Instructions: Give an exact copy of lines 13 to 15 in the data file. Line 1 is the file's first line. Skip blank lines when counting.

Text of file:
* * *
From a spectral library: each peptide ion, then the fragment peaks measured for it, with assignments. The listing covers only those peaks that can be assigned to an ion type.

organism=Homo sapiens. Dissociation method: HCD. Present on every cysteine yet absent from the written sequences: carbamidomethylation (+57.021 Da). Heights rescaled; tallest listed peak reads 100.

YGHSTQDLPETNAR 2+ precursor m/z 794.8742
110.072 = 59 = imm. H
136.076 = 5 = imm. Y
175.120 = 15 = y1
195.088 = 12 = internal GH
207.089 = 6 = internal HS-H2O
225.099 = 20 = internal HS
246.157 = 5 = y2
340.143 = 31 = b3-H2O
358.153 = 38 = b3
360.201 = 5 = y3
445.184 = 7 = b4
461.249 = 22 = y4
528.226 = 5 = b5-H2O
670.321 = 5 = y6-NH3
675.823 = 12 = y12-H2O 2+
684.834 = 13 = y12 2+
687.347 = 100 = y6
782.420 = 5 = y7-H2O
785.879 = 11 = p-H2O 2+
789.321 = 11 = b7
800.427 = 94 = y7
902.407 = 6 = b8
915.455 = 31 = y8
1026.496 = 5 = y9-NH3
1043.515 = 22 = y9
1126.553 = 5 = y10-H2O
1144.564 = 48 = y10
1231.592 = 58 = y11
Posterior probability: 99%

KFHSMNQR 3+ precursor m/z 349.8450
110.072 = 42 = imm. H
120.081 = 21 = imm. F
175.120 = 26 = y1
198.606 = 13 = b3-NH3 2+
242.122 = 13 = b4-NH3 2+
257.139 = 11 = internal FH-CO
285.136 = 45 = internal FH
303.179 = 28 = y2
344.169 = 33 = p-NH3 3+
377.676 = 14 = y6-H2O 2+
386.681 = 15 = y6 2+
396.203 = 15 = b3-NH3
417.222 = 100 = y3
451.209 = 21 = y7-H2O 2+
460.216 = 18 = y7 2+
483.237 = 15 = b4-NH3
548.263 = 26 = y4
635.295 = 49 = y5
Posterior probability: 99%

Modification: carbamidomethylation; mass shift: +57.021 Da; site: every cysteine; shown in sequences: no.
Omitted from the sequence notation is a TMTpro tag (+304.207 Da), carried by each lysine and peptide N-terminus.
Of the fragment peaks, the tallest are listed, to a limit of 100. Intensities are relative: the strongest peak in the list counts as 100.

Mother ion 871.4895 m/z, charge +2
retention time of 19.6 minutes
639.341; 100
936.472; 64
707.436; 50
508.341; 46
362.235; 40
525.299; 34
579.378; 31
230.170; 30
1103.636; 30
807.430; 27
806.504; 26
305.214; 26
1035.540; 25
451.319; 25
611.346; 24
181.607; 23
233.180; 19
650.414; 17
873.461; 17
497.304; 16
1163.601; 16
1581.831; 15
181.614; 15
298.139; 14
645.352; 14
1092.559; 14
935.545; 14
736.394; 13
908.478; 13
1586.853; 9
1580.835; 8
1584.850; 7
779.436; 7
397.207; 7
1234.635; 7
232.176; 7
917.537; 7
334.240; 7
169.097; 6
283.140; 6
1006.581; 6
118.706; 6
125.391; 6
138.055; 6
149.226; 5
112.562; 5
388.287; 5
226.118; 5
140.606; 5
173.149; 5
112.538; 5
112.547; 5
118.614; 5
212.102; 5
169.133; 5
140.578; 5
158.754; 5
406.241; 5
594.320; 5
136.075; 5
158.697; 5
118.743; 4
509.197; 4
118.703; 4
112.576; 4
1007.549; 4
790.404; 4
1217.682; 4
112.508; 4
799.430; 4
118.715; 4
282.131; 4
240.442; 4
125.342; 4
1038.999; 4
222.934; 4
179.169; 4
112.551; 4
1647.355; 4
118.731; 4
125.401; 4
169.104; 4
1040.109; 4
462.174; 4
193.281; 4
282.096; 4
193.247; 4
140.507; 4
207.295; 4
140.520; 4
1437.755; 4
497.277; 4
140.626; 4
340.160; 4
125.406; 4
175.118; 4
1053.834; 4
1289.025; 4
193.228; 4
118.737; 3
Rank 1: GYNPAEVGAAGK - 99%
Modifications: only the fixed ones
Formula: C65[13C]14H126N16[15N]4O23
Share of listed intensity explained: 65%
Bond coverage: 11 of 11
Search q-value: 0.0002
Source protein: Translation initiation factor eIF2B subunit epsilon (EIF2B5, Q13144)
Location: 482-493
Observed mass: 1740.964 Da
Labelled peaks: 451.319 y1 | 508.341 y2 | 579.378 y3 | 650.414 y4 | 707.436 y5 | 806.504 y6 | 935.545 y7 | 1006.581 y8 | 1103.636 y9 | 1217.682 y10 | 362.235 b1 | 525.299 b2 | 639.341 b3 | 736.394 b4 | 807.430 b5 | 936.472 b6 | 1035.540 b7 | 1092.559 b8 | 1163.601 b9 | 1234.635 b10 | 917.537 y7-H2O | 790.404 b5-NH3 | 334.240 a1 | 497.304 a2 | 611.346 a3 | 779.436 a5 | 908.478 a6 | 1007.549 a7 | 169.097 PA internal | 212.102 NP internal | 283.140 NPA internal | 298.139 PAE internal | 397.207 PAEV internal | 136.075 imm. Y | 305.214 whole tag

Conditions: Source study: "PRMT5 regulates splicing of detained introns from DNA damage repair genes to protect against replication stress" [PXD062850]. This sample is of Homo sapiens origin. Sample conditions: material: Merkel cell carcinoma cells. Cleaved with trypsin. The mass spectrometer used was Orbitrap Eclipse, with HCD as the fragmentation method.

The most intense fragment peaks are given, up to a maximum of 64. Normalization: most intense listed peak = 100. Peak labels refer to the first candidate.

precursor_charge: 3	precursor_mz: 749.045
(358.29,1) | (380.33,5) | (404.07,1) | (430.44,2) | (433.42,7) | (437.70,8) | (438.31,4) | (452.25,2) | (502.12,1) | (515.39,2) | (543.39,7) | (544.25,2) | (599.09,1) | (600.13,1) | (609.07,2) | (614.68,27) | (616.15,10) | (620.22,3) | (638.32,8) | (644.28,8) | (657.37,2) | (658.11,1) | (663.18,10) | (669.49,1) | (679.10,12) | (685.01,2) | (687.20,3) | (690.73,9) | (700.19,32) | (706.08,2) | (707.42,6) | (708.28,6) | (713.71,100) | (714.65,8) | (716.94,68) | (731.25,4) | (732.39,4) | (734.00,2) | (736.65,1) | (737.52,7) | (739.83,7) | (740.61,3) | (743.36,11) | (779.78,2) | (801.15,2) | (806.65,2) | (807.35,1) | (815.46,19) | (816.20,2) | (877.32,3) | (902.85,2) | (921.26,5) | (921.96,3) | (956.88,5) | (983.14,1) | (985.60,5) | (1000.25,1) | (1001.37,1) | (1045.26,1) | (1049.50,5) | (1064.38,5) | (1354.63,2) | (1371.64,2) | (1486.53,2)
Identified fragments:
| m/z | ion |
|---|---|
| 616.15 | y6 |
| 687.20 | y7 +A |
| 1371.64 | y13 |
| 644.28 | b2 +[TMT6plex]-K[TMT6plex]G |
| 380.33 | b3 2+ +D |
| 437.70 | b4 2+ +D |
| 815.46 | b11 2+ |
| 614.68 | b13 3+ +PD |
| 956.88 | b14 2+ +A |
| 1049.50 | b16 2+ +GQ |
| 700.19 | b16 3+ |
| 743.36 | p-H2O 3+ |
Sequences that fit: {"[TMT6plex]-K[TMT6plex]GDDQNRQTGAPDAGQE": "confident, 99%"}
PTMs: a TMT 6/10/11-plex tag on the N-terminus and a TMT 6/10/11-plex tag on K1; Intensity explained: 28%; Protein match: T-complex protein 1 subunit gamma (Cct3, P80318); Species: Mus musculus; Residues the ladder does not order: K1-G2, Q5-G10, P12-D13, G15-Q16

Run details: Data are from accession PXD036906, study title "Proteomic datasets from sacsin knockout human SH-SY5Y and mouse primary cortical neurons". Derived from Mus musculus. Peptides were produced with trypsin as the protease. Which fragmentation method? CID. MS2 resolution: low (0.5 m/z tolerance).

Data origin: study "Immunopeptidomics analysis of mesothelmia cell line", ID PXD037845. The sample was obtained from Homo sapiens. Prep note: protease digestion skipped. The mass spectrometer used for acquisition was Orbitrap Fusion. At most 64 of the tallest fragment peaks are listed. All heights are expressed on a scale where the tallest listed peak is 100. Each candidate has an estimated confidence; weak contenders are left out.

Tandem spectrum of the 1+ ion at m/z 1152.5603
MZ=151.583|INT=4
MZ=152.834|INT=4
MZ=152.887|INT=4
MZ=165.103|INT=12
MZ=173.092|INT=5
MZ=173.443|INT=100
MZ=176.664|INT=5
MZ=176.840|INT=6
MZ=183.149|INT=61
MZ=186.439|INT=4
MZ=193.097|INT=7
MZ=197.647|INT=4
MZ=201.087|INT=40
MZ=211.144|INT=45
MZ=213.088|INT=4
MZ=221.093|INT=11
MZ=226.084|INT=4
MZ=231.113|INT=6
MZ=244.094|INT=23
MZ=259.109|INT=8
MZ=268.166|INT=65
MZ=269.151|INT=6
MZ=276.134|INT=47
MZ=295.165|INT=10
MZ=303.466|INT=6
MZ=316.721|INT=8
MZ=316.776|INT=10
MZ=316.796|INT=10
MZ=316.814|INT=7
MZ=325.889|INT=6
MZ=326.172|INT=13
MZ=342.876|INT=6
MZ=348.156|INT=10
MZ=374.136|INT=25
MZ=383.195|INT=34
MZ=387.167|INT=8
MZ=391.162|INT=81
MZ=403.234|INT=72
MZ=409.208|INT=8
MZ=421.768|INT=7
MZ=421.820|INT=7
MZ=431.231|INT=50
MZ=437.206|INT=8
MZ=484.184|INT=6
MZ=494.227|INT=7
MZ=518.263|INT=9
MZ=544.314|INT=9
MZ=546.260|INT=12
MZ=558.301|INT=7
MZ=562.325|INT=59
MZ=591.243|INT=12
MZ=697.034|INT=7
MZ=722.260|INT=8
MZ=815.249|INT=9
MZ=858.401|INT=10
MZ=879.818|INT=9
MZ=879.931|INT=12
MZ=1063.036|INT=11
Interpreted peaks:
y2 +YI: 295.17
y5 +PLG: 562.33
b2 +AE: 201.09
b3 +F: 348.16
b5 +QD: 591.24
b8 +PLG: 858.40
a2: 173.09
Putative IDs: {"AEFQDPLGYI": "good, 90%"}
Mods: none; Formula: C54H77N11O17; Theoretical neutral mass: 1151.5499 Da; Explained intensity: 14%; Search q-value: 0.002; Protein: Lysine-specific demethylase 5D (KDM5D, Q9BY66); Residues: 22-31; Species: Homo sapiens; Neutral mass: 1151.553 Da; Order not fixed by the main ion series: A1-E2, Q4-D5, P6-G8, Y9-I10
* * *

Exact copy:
360.201 = 5 = y3
445.184 = 7 = b4
461.249 = 22 = y4